Jim Sheridan: In the name of the brother

The director Jim Sheridan took on the British establishment with In the Name of the Father, and has now 'cannibalised' a family tragedy. He tells John Crowley why there's more trouble to come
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The Independent Culture

It is Sunday night in the Black Lion pub on London's Kilburn High Road. Shane MacGowan's "Dirty Old Town" is on the jukebox. The patrons sit in small huddles of two or three, nursing pints and talking animatedly, squeezing the last drops of merriment out of the weekend. Hollywood could not be further away.

Sitting anonymously in their midst is Jim Sheridan, the multiple-Oscar-nominated director behind tough, moralistic films such as My Left Foot and In The Name Of The Father. Dressed casually and talking in hushed tones with friends, his eyes occasionally dart around the pub to record its sights and sounds.

It seems like he has been here for years; instead, he has arrived just five minutes before, having just unveiled his movie, In America, to the public at the Tricycle Cinema across the road...

This scene was played out 18 months ago, and was a memorable moment for the 60 of us who had gathered to see the unfinished feature (then called East of Harlem). All agreed that the movie was a considerable departure from his earlier, polemical work. Sheridan introduced the film with an Oedipal quip: "All the events are true except that it was my brother who died so I made myself my father and my wife my mother - I don't know what that means - and my daughter myself."

Sheridan told me how he had merged his experiences as an illegal immigrant in 1980s New York with his confused emotions surrounding the death of his brother, Frankie, a "shattering" family tragedy which had occurred years earlier. "The biggest question," said Sheridan, "was whether I had the right to cannibalise my brother's life."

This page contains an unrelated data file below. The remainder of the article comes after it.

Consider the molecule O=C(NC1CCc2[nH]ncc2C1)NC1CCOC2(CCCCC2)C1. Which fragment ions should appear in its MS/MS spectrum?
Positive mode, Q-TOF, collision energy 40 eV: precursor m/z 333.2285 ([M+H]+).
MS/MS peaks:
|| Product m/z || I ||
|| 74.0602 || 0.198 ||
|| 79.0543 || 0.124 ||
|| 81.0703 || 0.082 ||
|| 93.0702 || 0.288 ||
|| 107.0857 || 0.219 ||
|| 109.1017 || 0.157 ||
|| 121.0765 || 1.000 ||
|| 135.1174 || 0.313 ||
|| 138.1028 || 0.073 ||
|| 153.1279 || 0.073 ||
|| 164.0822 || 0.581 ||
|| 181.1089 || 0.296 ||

Now, on the eve of its release this week, In America looks (like most of Sheridan's films) set to divide film fans and critics. Some have hailed this cathartic tale of a family finding its soul as his best work to date; others have criticised its uneven and saccharine denouement.

It stars relative unknown Paddy Considine, who plays Johnny, an out-of-work Irish actor who emigrates with his wife Sarah (Samantha Morton) and two children (played by real-life sisters Sarah and Emma Bolger) to Manhattan. Ostensibly, they are there to begin a new life. In reality, they are running away from the death of their youngest son back in Ireland.

The dilapidated tenement block the young family inhabits is filled with drug dealers and oddballs - mostly of them also illegal immigrants - who emerge out of the shadows to fill the screen, acting as a visual counterbalance to Johnny's grief-stricken, ghost-like visage.

When I speak with Sheridan again, it is a different affair. He is at his home in Dublin on a bright autumn morning. Greeting me at his door in a blue "Mets" dressing gown, he escorts me and the photographer through to his kitchen.

He is in fine spirits after his horse, Brian Boru, swept from last to first the day before to win the St. Leger at Doncaster, one of flat racing's blue riband events. "It was a big night," he says with a groan as he munches on a burnt piece of toast.